The TS&LS Section, in correspondence dated September 26, 1997, stated that the aerobic soil metabolism studies indicate a half-life ranging from 54-164 days and the photolysis study indicated a half-life of 11 days. During the field studies, azoxystrobin had a half-life of 13-20 days, with one major breakdown product, Compound 2, a microbial breakdown product. The data indicates that photolysis and microbial activity are major routes of degradation of azoxystrobin. The Koc of azoxystrobin ranges from 300 to 1690, and field studies in a variety of agronomic conditions and in turf have confirmed that the parent is immobile in soil and has little potential to leach.

Modeling, which was conducted before the September 24, 1997 meeting, showed the degradate, Compound 2, to be a potential serious groundwater problem. This modeling assumed no photodegradation and that all of the product would be washed off the foliage soon after application. Also, the soil used in the model had a pH of 8.4 and a Koc for Compound 2 of 28. The Koc is an indication of mobility in soil. A low Koc indicates high mobility. A high Koc indicates low mobility.

Several representatives of Zeneca Inc.'s environmental fate team were present at the September 24, 1997 technical meeting. They discussed the relationship of Koc to pH for the degradate, Compound 2. As pH increases, the Koc decreases. Under acidic conditions, low pH, the degradate acted much like the parent, exhibiting a higher Koc, and was much less mobile. Soil conditions of Long Island were also discussed. Typical Long Island soils are acidic, ranging from a pH of 4.5 to 5.5. The optimal pH for turf, for nutrient availability and disease management, is 6.0 to 7.0. Therefore, the pH of the top layer of soil would probably be modified on greens and tees of golf courses to be around 6.0. The underlying soil would still be more acidic.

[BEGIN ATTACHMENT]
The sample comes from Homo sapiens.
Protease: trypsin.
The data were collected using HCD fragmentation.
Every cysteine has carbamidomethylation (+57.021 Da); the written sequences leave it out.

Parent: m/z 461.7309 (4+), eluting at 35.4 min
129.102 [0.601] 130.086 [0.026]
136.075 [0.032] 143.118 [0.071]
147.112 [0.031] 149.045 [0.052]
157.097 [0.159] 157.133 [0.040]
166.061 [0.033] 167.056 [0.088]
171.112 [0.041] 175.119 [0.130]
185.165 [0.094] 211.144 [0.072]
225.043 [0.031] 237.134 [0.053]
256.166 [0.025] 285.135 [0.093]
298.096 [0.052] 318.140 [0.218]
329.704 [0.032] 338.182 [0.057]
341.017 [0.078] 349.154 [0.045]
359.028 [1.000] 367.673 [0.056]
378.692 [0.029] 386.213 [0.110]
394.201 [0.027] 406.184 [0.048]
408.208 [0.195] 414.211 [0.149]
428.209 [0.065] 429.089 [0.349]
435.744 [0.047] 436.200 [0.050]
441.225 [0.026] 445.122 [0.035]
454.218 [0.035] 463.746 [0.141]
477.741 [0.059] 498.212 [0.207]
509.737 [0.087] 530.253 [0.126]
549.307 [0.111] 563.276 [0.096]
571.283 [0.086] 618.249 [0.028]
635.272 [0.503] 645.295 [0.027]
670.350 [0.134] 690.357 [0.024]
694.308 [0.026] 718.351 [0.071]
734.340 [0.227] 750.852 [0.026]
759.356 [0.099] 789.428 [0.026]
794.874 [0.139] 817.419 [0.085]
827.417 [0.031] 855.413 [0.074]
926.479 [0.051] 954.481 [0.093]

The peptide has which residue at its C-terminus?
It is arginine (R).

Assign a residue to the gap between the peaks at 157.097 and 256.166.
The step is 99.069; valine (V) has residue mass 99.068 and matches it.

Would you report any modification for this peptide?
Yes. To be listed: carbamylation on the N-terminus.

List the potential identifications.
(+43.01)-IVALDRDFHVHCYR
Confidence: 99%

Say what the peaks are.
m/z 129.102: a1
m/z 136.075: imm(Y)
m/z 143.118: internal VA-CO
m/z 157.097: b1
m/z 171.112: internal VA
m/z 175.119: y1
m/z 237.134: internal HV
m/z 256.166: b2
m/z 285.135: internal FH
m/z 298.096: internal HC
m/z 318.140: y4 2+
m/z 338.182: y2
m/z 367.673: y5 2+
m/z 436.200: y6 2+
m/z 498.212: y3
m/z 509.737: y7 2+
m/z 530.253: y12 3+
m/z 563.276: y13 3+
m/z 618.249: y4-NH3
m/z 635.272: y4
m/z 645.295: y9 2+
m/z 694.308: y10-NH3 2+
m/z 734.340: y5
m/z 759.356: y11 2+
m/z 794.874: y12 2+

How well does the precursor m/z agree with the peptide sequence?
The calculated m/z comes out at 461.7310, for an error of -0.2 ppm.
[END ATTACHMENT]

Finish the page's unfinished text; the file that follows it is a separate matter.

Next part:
Modeling performed after the technical meeting showed Compound 2 not to be a potential groundwater contamination concern. The modeling utilized a soil with the Koc, half-life and pH of the soil with the characteristics most like Long Island soils. The soil values used had a pH of 5.5, a Koc of 540 for azoxystrobin and a Koc of 490 for Compound 2.

The modeling also assumed that all of the product is washed off the foliage before it can significantly photodegrade. It was discussed at the technical meeting that approximately 20% of the product that is applied to the turf is absorbed within several hours and is not available to be washed off.

Therefore, assuming the worst-case scenario, and that all of the product is washed off of the turf before it can significantly photodegrade, it does not appear that it has the potential to negatively impact the surface water and groundwater in New York State. This is also due to the fact that Long Island soils tend to have pH in the range of less than 5.5.

Therefore, the Department hereby accepts for general use registration in New York State Heritage Fungicide (EPA Reg. No. 10182-408).

Enclosed are your New York State stamped "ACCEPTED" label, as submitted with no label modifications required, and a copy of the Certificate of Registration.

Please contact Maureen P. Serafini, Supervisor of our Pesticide Product Registration Section, at (518) 457-7446, if you have any questions.

Sincerely,

Norman H. Nosenchuck, P.E.
Director
Division of Solid & Hazardous Materials

cc: w/enc. - N. Kim/D. Luttinger - NYS Dept. of Health
N. Rudgers/ R. Mungari - NYS Dept. of Ag. & Markets
D. Rutz/W. Smith - Cornell University